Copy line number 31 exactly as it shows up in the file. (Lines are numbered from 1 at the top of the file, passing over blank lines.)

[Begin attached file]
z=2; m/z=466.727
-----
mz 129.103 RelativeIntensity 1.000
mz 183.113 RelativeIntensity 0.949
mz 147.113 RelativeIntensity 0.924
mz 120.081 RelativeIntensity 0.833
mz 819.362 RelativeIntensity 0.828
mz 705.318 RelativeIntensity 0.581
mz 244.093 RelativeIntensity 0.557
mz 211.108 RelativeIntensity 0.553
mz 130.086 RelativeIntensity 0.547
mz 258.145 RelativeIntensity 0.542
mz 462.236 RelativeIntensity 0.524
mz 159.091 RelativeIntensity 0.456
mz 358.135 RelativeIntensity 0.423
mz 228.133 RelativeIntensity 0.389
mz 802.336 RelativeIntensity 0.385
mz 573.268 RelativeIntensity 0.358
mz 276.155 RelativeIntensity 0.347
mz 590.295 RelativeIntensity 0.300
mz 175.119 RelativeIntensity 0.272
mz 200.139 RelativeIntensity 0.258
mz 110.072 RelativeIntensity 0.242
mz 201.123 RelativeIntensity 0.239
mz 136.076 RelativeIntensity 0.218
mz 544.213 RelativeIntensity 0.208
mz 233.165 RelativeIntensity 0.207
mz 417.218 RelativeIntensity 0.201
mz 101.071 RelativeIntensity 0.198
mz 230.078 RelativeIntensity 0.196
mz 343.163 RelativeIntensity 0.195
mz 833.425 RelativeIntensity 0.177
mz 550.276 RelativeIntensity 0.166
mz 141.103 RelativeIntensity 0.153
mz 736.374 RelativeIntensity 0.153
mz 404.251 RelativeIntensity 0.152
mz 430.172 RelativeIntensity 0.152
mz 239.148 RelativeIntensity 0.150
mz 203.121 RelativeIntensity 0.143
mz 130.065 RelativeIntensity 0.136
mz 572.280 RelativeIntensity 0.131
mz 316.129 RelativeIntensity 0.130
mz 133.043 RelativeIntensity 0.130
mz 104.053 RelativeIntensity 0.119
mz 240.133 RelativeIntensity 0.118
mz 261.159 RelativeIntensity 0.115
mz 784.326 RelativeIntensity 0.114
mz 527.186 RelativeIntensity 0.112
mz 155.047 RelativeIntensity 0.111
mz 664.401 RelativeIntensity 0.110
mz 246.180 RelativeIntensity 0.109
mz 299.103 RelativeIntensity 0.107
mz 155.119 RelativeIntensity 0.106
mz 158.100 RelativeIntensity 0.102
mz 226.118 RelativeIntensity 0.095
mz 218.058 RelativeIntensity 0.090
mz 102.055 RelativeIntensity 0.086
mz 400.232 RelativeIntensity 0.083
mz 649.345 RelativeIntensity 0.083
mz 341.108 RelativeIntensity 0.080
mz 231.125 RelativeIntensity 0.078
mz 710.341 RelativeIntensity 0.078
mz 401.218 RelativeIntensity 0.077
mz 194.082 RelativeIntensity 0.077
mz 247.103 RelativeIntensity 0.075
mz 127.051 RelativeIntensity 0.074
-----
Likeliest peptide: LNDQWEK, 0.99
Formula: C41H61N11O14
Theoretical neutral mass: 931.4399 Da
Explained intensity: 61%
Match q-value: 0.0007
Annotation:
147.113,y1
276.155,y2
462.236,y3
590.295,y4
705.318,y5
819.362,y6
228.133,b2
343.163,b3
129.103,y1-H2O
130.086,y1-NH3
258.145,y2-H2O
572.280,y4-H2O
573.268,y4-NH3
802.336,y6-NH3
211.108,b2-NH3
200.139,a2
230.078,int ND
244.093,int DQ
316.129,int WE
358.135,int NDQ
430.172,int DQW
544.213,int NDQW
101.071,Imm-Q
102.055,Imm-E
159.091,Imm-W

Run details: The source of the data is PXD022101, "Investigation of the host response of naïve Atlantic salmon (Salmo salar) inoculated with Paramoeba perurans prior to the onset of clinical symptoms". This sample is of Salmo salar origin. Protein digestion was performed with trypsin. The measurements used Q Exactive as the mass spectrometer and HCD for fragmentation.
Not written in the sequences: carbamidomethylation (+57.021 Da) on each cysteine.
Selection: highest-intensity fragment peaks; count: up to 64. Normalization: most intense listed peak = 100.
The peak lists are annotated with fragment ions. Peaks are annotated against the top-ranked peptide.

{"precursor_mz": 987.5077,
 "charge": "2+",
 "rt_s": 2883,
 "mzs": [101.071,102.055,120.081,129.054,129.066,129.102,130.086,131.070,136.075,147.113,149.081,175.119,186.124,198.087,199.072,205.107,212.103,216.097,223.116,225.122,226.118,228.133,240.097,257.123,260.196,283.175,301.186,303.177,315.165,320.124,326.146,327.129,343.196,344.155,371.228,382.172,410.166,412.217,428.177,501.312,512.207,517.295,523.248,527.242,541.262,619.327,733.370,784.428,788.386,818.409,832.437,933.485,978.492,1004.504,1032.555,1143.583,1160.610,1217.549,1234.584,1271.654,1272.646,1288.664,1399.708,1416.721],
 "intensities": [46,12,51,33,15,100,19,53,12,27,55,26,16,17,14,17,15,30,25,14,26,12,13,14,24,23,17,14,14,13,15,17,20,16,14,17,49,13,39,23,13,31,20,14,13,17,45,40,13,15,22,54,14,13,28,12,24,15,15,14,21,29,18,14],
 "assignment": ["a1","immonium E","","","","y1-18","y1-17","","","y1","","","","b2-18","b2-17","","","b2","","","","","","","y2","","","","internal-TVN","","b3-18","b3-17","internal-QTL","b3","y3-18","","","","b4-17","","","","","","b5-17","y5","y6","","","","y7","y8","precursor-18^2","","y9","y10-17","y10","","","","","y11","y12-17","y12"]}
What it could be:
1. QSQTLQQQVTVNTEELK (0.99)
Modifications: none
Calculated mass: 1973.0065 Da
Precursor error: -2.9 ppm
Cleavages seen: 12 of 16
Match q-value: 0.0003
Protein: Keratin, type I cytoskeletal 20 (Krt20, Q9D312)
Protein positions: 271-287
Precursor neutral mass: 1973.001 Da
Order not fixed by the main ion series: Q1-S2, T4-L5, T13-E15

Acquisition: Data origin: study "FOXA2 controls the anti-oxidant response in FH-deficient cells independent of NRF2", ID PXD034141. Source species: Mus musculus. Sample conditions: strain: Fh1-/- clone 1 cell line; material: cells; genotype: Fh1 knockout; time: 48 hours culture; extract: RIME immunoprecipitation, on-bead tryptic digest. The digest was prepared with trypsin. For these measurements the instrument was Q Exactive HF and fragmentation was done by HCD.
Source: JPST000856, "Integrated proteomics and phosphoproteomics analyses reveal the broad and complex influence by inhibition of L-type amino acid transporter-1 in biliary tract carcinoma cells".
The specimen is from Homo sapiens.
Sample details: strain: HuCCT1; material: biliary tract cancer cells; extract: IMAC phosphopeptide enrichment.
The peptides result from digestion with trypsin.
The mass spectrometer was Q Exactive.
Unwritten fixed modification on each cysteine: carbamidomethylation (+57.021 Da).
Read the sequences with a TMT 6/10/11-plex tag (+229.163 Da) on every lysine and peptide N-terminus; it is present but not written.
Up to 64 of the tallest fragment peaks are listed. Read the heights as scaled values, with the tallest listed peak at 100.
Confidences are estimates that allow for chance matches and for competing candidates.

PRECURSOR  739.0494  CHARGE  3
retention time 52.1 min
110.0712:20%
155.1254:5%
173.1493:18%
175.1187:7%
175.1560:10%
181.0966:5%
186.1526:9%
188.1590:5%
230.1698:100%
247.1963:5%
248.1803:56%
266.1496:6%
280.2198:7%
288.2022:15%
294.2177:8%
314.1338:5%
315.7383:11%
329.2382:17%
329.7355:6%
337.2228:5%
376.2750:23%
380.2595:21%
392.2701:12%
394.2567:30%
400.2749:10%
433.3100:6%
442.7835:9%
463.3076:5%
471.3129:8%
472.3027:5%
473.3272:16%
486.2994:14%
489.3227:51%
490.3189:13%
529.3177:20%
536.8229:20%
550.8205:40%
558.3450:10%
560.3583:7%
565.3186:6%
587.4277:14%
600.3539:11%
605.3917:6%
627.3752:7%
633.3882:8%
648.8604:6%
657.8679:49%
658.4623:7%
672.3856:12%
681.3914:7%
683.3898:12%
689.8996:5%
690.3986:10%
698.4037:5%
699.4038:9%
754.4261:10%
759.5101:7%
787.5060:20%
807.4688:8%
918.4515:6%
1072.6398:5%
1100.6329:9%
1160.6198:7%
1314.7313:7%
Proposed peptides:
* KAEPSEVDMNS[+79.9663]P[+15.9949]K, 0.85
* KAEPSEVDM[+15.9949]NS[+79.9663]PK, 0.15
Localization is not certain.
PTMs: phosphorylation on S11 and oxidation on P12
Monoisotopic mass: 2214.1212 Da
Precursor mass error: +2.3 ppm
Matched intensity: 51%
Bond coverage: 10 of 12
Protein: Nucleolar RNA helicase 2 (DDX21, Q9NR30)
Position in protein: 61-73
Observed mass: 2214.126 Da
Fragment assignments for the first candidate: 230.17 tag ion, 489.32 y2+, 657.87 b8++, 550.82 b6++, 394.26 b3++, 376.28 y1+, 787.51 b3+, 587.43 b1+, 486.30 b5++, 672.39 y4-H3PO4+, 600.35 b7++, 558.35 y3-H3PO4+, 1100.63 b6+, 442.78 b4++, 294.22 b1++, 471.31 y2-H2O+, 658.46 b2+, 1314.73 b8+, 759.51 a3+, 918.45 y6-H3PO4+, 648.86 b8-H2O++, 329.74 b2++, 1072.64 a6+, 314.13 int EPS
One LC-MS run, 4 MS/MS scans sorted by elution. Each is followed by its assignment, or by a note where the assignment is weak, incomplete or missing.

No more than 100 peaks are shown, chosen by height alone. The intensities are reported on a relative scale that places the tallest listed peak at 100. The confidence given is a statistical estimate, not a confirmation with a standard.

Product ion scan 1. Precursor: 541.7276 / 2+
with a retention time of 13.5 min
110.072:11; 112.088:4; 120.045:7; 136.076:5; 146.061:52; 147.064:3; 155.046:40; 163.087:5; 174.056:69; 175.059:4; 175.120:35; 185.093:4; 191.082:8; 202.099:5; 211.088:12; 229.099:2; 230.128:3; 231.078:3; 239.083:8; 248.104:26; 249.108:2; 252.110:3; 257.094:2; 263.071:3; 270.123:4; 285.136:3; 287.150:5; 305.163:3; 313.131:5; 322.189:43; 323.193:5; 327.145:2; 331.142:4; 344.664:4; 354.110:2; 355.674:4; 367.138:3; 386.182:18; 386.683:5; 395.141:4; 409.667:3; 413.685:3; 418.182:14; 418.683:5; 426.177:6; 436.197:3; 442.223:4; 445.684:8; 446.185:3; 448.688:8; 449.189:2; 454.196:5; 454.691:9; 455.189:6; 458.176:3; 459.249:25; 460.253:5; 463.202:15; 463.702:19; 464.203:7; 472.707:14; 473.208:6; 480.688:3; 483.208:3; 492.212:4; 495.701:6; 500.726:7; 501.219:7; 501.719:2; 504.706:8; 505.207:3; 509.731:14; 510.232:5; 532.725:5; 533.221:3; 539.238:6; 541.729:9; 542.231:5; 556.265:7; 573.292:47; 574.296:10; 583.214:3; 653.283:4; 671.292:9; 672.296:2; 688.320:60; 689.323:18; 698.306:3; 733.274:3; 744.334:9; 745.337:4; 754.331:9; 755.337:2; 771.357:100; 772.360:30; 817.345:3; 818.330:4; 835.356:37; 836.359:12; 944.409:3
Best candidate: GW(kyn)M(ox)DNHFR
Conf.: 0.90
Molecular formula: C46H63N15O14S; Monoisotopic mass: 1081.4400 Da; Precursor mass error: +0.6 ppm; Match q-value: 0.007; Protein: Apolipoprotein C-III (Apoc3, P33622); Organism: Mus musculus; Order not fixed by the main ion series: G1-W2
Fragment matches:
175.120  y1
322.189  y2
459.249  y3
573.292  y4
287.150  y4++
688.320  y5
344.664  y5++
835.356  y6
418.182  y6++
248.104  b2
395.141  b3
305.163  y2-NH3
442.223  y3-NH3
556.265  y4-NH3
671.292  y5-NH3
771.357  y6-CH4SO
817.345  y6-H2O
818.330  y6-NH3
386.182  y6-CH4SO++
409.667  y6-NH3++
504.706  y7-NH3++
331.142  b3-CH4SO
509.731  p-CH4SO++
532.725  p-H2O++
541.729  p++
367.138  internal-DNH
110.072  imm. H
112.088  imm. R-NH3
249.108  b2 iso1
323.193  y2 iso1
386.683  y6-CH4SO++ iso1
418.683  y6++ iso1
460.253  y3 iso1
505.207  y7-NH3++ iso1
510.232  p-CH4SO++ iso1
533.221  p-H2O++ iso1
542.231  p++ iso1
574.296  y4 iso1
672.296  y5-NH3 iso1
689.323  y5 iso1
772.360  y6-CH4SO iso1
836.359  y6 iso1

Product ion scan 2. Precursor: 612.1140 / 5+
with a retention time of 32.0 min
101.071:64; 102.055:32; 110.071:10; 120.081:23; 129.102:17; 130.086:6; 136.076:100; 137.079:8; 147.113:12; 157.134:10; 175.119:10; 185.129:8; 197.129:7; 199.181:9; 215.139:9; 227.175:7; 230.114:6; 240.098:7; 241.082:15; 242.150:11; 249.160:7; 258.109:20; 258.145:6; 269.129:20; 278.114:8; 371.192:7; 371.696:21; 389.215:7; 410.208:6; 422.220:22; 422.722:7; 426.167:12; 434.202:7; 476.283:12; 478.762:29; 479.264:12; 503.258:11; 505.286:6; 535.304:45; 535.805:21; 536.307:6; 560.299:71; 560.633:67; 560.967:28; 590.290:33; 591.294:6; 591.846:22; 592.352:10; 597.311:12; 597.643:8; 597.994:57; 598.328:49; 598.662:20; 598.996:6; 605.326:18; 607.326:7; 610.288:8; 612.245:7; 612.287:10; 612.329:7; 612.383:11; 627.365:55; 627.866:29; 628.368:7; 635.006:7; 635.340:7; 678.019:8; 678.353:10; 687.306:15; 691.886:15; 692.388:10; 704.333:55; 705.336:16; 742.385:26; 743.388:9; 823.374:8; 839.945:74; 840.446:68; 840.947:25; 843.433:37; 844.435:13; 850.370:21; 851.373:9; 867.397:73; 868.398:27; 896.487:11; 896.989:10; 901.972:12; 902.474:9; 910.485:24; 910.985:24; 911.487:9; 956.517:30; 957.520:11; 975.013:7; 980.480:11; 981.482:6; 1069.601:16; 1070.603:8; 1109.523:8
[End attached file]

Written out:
mz 343.163 RelativeIntensity 0.195